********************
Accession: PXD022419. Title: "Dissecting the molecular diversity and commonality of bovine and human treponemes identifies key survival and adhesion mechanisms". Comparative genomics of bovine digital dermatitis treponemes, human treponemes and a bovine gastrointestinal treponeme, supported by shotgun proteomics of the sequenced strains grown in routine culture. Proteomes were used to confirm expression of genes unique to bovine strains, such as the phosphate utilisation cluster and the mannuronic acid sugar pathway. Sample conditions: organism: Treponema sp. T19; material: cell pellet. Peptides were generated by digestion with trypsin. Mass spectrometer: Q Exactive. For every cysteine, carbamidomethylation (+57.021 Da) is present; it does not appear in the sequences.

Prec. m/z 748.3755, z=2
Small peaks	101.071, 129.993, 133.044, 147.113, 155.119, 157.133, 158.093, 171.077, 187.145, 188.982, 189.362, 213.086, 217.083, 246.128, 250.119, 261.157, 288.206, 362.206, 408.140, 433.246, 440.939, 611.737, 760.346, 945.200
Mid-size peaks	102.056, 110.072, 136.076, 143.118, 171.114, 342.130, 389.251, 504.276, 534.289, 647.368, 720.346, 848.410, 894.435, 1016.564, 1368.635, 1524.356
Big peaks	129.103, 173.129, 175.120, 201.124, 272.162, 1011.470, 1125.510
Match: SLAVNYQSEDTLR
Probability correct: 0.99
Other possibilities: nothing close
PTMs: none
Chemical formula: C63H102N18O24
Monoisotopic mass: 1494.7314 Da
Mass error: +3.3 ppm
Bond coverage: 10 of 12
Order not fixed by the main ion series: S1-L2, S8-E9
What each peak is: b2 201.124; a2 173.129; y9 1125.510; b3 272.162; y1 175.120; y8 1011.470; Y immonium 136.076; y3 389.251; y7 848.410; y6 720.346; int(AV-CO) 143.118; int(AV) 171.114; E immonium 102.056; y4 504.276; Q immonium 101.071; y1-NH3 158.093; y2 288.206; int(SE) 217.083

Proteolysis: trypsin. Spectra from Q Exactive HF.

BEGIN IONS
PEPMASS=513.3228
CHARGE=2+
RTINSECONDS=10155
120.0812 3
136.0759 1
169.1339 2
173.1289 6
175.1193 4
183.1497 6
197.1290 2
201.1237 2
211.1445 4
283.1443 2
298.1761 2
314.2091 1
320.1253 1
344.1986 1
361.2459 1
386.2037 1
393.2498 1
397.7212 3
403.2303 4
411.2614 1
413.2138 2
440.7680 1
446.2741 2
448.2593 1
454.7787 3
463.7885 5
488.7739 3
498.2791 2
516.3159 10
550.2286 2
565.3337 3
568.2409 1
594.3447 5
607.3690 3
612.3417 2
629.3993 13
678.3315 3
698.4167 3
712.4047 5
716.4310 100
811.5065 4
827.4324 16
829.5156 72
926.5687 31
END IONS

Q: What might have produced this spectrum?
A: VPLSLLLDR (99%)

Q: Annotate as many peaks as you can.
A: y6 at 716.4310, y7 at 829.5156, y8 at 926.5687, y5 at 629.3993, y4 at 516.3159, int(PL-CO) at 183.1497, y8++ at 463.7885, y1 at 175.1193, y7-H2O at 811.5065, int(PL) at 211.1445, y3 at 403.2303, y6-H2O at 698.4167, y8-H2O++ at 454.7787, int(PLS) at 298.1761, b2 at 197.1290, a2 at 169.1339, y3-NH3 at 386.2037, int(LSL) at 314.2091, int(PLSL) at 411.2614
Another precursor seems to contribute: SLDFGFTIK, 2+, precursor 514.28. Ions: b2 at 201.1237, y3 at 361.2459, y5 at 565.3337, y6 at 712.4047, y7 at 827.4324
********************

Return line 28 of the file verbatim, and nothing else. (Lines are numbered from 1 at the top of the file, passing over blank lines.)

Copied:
201.1237 2